Useful Tips & Tricks

“When a tree falls, and there’s nothing there to stop it, does it cost you money?”

Posted by: Charles Hagerty

Trees can be the reason your property is so valuable. They can keep your utility bills low and give the kids something to do outside. For all their positives, trees can also be the reason why you need to call your Trusted Choice® insurance agent.

Whether it’s typical seasonal conditions, a freak windstorm, or any number of other reasons, trees and branches fall. Sometimes, they fall onto things, causing significant damage to property. Factor in the cost of paying a contractor to remove the tree, and you could be shelling out some serious cash. The question is how much of that cash will your homeowners insurance pay?

Upon or following an inspection, your insurance company may require that a specific tree be maintained or removed because of the risk it poses to your property. Failure to comply with such a requirement could nullify coverage if that specific tree damages your home.

Typical homeowners insurance policies include coverage for falling objects. Therefore, damage to your home caused by the tree is covered up to your policy limit. This coverage applies regardless of who “owns” the tree. Stated differently, the coverage applies regardless of whether or not the tree is standing on yours or someone else’s property.

If a falling tree damages your home, it’s important you file a claim with your homeowners insurance company even if you believe it was a neighbor’s negligence (such as failure to maintain or remove the tree) that’s to blame for the damage. The truth is that property laws vary by jurisdiction and some neighbors may be uncooperative; if you choose to forgo filing a claim, it could prove more costly to you in the end. Your claims adjuster will investigate and, if there are signs of negligence on part of a neighbor, proceed accordingly.

It may cost thousands of dollars to pay someone to remove fallen trees from your property. Whether or not insurance coverage is available to help with this cost first depends on where the tree was standing and why the tree fell. In this situation, “ownership” of the tree does become a factor. If you “own” the tree (meaning it is standing on your property), removal is covered if it is felled by one of the following perils: wind, hail, or the weight of ice, sleet or snow.

If the tree damaging your property fell from a neighboring property, removal is covered if it is felled by the perils listed above as well as fire, lightning and several others specifically listed in the policy.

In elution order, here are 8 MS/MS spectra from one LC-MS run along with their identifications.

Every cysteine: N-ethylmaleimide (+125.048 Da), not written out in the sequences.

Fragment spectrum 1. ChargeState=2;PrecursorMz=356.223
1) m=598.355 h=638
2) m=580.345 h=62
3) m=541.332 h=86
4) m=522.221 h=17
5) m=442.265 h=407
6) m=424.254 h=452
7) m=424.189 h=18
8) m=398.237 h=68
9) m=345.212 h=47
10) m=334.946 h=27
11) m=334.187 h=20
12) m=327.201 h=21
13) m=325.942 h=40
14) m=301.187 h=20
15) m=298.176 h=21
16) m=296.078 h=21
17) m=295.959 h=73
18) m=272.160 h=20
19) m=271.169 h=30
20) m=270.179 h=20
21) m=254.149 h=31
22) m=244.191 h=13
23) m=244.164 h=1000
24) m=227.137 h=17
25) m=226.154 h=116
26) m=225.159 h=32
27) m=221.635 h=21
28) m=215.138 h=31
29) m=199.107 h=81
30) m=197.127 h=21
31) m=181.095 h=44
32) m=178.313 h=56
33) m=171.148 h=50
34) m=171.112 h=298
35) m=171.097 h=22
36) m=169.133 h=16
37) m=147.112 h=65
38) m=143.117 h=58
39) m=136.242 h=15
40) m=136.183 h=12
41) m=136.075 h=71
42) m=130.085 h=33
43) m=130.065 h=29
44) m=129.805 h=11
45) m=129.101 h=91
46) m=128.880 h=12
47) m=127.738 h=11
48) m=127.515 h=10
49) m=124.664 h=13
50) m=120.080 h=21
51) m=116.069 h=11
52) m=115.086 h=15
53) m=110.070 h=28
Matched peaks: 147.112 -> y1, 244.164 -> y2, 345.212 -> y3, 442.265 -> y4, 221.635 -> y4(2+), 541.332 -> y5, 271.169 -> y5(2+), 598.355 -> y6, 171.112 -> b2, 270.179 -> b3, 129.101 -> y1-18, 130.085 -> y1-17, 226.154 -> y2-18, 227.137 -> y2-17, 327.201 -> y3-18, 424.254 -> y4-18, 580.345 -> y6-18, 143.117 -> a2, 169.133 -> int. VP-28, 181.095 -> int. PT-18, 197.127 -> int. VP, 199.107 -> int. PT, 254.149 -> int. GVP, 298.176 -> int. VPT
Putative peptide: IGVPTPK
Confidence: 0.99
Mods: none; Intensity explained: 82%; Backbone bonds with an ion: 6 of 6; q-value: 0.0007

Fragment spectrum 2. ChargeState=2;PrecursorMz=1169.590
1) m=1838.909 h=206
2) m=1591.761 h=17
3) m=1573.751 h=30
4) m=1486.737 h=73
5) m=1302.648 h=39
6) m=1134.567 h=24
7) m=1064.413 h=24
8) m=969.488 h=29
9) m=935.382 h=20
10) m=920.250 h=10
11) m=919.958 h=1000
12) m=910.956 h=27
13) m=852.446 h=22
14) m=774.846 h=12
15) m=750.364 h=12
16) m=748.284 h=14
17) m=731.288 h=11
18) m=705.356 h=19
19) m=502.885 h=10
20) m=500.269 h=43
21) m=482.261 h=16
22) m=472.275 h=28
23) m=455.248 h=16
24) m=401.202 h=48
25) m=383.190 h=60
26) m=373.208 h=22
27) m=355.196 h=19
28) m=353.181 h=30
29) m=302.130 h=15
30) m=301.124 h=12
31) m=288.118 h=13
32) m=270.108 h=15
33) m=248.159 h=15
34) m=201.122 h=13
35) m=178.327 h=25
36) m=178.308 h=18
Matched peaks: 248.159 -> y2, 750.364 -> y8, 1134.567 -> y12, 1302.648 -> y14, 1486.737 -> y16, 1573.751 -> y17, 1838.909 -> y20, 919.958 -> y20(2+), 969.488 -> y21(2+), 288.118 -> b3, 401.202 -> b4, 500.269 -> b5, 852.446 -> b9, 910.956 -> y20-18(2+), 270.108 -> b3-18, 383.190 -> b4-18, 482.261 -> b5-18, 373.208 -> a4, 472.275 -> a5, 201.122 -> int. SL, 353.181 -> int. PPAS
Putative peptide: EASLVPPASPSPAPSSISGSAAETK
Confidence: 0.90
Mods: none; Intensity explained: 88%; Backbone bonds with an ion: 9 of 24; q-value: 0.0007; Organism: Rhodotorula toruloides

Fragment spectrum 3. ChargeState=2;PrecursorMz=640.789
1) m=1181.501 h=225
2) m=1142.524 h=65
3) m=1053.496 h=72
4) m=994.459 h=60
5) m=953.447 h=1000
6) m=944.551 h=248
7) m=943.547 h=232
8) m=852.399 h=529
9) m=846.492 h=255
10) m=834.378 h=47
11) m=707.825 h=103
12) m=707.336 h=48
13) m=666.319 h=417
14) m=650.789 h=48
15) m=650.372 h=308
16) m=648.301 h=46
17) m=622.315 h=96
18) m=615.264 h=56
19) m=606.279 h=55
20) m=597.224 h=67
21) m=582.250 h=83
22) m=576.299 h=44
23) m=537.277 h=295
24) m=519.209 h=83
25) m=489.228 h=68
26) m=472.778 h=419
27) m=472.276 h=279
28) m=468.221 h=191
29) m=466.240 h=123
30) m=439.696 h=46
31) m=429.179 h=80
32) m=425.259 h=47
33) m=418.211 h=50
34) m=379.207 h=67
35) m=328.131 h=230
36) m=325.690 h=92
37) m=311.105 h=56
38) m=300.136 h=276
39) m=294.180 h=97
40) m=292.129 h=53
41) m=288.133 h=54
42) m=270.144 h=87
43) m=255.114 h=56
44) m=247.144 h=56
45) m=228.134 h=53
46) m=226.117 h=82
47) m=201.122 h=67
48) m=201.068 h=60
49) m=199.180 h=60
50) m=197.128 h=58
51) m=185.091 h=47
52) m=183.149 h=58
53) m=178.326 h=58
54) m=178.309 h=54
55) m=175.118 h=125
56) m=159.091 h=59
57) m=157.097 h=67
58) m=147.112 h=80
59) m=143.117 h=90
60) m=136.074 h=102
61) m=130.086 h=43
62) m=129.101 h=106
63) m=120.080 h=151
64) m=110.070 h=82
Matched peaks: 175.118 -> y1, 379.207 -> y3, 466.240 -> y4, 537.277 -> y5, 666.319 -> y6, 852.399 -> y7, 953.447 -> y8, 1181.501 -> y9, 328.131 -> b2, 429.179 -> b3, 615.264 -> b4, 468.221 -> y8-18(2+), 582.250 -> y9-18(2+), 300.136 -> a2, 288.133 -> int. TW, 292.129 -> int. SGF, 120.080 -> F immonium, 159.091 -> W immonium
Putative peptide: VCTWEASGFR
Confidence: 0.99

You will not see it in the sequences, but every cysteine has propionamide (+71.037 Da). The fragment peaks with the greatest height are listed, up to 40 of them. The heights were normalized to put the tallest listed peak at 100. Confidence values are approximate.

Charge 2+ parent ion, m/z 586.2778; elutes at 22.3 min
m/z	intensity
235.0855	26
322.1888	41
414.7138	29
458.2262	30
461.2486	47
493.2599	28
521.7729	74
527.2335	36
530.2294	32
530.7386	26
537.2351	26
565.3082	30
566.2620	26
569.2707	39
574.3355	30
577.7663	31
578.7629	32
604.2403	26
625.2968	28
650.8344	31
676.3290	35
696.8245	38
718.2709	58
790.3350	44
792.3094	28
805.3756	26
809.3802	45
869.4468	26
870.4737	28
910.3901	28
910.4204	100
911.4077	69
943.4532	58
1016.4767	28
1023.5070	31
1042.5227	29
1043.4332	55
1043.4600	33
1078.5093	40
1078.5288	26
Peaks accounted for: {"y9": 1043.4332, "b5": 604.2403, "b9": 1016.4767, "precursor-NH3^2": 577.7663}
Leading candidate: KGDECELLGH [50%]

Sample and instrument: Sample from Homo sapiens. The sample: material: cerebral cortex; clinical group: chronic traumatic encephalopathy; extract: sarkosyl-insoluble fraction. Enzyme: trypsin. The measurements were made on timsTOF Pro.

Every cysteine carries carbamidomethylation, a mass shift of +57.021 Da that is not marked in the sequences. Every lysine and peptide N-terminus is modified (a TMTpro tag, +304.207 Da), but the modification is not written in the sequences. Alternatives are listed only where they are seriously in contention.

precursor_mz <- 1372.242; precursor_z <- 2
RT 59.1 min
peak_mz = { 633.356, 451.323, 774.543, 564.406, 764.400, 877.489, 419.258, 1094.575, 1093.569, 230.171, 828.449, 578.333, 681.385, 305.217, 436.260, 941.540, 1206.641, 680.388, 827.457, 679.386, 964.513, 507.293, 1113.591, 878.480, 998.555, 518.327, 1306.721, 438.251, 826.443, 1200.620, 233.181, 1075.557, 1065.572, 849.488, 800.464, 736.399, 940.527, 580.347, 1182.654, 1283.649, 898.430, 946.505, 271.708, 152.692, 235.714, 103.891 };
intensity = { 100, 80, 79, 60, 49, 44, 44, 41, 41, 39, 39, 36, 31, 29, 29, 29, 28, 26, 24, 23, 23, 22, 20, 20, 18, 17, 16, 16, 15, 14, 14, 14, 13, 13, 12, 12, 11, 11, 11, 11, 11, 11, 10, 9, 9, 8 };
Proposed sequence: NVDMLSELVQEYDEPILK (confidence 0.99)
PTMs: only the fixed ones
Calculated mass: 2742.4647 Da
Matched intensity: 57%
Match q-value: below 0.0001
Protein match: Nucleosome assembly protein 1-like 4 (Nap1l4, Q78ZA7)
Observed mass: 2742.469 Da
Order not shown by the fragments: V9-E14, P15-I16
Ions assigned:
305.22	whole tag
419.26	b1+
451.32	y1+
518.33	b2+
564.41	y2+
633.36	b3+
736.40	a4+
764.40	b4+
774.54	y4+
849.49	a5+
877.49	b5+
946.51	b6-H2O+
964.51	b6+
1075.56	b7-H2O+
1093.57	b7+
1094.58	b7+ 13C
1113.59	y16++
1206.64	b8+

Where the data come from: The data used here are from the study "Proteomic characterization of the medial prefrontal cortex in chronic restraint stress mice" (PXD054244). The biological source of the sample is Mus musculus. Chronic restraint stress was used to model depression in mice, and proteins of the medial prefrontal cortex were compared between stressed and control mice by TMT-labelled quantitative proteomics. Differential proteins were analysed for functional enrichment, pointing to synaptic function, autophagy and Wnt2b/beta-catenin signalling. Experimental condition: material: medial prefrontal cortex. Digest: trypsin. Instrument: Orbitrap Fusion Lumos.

Most homeowners policies limit coverage for this cost to a stated amount—typically $500 maximum per tree, $1,000 maximum for all trees felled during the loss. Coverage applies only if the fallen tree damages a covered structure (such as your home or a detached garage) or blocks a driveway or a ramp designed to assist the handicapped. The coverage does not apply to a tree that simply falls into the yard.

Coverage for the Tree Itself

We’ve discussed what your homeowners policy will cover for damage caused by a tree as well as coverage for the cost to remove the damaged tree from your property. Next is a question frequently asked by true landscape lovers: Will the policy pay for the tree itself?

This question is important because many people invest significant money and time into landscaping. A typical homeowners policy will cover damage to trees, shrubs and plants up to 5% of your policy’s dwelling limit—this is the limit of insurance shown for your actual home. However, the maximum amount available per tree, shrub or plant is $500.  This coverage will only apply if the tree, shrub or plant is damaged by one of the following perils: fire, lightning, explosion, riot or civil commotion, vandalism or malicious mischief, vehicles (other than your own) or aircraft, and theft.

Damage to Your Car

Sometimes the branch spares the home but not your car. If your car is damaged by the tree, look to your auto insurance policy. Damage by falling objects is covered by comprehensive (sometimes called “other-than-collision”) coverage.

Trees are a very common concern for homeowners insurance companies due to the range of damage they can cause your property and the related expense. A call to The Lynchburg Insurance Group will help you learn more on the risk and cost associated with trees and your home.

The Lynchburg Insurance Group is a local Trusted Choice® agency that represents multiple insurance companies, so it offers you a variety of personal and business coverage choices and can customize an insurance plan to meet your specialized needs.

Visit us online at www.thelynchburginsurancegroup.com or call us at (434) 582-1444.

0


Add a Comment